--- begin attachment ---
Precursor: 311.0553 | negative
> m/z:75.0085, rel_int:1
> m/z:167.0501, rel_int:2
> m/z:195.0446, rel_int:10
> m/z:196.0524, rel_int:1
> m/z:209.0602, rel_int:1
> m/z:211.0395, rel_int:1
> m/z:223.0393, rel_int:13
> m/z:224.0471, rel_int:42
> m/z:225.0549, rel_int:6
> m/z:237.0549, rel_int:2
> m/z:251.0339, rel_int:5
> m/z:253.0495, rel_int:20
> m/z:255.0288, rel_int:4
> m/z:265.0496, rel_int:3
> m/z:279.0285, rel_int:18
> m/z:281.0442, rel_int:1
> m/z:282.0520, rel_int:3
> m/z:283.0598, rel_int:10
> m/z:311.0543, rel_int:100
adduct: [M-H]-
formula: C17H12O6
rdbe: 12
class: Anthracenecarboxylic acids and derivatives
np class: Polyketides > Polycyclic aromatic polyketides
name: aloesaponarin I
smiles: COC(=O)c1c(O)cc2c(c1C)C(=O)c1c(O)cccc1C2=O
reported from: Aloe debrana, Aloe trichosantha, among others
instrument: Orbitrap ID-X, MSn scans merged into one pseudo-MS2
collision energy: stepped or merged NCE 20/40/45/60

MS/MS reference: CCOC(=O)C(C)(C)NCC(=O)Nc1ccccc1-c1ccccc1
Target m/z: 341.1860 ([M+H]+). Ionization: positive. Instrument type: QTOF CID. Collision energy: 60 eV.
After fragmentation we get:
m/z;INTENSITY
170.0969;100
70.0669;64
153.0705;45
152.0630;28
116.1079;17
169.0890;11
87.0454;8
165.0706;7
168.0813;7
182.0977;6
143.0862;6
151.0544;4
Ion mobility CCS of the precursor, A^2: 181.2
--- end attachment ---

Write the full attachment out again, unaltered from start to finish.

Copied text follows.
Precursor: 311.0553 | negative
> m/z:75.0085, rel_int:1
> m/z:167.0501, rel_int:2
> m/z:195.0446, rel_int:10
> m/z:196.0524, rel_int:1
> m/z:209.0602, rel_int:1
> m/z:211.0395, rel_int:1
> m/z:223.0393, rel_int:13
> m/z:224.0471, rel_int:42
> m/z:225.0549, rel_int:6
> m/z:237.0549, rel_int:2
> m/z:251.0339, rel_int:5
> m/z:253.0495, rel_int:20
> m/z:255.0288, rel_int:4
> m/z:265.0496, rel_int:3
> m/z:279.0285, rel_int:18
> m/z:281.0442, rel_int:1
> m/z:282.0520, rel_int:3
> m/z:283.0598, rel_int:10
> m/z:311.0543, rel_int:100
adduct: [M-H]-
formula: C17H12O6
rdbe: 12
class: Anthracenecarboxylic acids and derivatives
np class: Polyketides > Polycyclic aromatic polyketides
name: aloesaponarin I
smiles: COC(=O)c1c(O)cc2c(c1C)C(=O)c1c(O)cccc1C2=O
reported from: Aloe debrana, Aloe trichosantha, among others
instrument: Orbitrap ID-X, MSn scans merged into one pseudo-MS2
collision energy: stepped or merged NCE 20/40/45/60

MS/MS reference: CCOC(=O)C(C)(C)NCC(=O)Nc1ccccc1-c1ccccc1
Target m/z: 341.1860 ([M+H]+). Ionization: positive. Instrument type: QTOF CID. Collision energy: 60 eV.
After fragmentation we get:
m/z;INTENSITY
170.0969;100
70.0669;64
153.0705;45
152.0630;28
116.1079;17
169.0890;11
87.0454;8
165.0706;7
168.0813;7
182.0977;6
143.0862;6
151.0544;4
Ion mobility CCS of the precursor, A^2: 181.2